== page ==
Spain's 1-to-nothing victory over Germany in the finals of the European Soccer Championship marked her first major title in 44 years. Well, now Spain has gotten the proverbial monkey off her back—just in time to make the monkey a Spanish citizen or the next best thing to it.
The same week that Spaniards were busy watching the home team make soccer history, the Spanish Parliament's environmental committee was busy making history of its own: It approved a series of resolutions that committed Spain to fulfilling the goals of the Great Apes Project.
The stated goal of the Project is to obtain for "non-human great apes the fundamental moral and legal protections of the right to life, the freedom from arbitrary deprivation of liberty, and protection from torture."
If this sounds like they want chimps, orangutans, and gorillas to be treated like people, well, that is exactly what they do want. One of those people who wants that is Princeton professor Peter Singer, who favors infanticide and the disposal of otherwise unwanted humans. Singer says, given the "rich emotional and cultural existence" of great apes, humans should extend them the "same considerations" they do to "other members of their own species."
This blurring of the line between apes and people was summed up by Pedro Pozas, the head of the Project in Spain. He called the committee's vote "a key moment in the [defense] of our evolutionary comrades."
"Evolutionary comrades?" It is hard to imagine another two-word phrase that better encapsulates the power of bad ideas.
Other Spaniards did not share Pozas's revolutionary enthusiasm. The Madrid newspaper, El Mundo, asked why the government was trying to "turn the country of bullfighting into the principal defender of the apes." It noted that the only apes in Spain were those "that could cross over from Gibraltar."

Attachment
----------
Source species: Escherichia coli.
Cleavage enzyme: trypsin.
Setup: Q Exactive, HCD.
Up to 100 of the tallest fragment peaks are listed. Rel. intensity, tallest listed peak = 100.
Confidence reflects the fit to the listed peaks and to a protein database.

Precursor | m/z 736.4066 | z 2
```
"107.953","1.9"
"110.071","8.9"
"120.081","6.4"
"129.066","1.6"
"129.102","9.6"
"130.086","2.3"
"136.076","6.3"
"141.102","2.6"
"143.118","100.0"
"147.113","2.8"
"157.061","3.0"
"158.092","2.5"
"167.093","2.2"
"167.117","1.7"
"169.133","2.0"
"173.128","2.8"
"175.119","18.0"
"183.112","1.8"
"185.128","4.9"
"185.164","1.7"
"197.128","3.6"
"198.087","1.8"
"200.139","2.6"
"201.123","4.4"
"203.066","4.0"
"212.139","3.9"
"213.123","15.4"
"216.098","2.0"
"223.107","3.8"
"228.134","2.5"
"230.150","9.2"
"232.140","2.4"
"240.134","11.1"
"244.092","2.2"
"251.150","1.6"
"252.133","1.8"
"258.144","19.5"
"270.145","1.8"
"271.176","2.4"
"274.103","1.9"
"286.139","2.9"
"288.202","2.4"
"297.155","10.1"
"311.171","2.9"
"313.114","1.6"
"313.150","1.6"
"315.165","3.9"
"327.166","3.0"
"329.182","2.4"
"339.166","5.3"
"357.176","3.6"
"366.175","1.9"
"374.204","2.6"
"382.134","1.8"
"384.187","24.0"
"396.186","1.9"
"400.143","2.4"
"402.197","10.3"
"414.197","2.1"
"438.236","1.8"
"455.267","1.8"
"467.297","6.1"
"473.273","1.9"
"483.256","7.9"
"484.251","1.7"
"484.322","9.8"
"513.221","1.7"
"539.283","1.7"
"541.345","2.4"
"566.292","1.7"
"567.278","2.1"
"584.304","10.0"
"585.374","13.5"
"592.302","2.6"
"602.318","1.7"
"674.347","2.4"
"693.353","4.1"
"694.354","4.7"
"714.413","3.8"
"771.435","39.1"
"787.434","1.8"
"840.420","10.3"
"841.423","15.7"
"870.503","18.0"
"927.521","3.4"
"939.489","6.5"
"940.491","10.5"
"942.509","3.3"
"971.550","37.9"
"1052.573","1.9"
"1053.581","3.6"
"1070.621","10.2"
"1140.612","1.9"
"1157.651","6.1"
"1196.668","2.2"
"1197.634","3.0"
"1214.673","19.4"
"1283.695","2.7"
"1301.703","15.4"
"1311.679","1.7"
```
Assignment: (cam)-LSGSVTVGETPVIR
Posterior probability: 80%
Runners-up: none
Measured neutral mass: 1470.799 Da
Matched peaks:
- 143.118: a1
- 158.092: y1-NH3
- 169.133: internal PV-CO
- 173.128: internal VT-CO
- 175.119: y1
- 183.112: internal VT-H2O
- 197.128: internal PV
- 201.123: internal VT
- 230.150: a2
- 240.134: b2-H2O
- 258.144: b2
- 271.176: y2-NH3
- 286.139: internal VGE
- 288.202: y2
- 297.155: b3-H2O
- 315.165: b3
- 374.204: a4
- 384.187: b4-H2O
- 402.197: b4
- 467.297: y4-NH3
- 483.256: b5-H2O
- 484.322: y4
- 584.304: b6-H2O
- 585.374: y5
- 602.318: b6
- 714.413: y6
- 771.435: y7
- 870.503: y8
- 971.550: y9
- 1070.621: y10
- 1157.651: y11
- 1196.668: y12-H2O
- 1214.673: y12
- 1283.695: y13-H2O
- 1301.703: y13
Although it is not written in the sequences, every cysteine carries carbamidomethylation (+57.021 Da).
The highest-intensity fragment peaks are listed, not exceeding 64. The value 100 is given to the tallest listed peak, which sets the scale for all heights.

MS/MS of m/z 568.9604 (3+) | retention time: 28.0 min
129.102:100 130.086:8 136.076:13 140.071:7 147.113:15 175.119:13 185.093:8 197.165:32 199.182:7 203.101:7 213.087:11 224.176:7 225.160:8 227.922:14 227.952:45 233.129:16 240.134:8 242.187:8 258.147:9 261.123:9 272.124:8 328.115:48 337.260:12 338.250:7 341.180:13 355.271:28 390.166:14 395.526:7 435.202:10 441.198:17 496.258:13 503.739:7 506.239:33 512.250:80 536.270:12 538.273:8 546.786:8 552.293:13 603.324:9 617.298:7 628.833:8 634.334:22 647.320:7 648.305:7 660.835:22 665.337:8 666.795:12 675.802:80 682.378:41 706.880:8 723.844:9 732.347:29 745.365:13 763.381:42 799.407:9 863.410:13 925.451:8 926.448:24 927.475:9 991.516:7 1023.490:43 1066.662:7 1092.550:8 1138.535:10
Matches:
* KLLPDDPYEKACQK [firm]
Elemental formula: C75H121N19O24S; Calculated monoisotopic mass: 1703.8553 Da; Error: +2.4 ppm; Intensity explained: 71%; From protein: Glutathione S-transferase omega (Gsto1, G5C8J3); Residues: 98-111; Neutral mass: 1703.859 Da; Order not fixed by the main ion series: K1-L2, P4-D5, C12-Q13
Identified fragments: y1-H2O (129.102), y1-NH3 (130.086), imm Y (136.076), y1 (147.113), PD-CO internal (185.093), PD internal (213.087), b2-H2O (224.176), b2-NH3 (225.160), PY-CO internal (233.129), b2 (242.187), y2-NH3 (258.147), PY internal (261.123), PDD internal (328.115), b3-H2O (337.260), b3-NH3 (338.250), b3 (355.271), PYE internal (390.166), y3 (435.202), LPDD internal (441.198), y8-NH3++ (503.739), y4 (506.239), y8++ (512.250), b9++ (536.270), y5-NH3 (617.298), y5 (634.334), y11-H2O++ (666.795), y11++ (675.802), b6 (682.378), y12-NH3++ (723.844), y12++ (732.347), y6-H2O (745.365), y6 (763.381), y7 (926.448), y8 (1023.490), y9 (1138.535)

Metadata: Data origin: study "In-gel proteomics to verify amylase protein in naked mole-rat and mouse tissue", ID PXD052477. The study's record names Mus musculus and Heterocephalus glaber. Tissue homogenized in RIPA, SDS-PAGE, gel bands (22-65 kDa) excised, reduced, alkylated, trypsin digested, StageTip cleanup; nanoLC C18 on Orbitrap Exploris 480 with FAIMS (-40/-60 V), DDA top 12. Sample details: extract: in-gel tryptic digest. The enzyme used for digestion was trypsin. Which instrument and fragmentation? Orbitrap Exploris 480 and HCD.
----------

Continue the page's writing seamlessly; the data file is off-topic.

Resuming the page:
What's more, given "the [economic] problems that Spanish farmers and fishermen are experiencing," you would think that the government had more pressing priorities.
The opposition Popular Party thinks so, too. It acknowledged that great apes had been mistreated, but that the solution lay in anti-cruelty laws and protection of habitat. It called the equivalence between apes and humans "impertinent" and "unserious."
Sadly, the measure's proponents are very serious. Christians can support measures to protect great apes. And we can also, as C. S. Lewis did, question the morality of experimentation on animals.
But that is not the issue here: What motivates the proponents is not so much the protection of animals—it is the diminution of people, the desire to see man put in his place as just another animal.
And it is fitting that the current government of Spain would be the first one to take the plunge. As Reuters noted, the Socialist government has turned Spain, which did not even permit divorce until the 1980s, into a "liberal trailblazer." From gay "marriage" to church-state relations, the Zapatero government is intent on re-inventing Spain.
Or, in this case, even reinventing Spaniards, if we mean by "Spaniard" those whose moral and legal rights are guaranteed by Spanish law. Which leaves only one question: Are apes better goalies or forwards? Olé, indeed!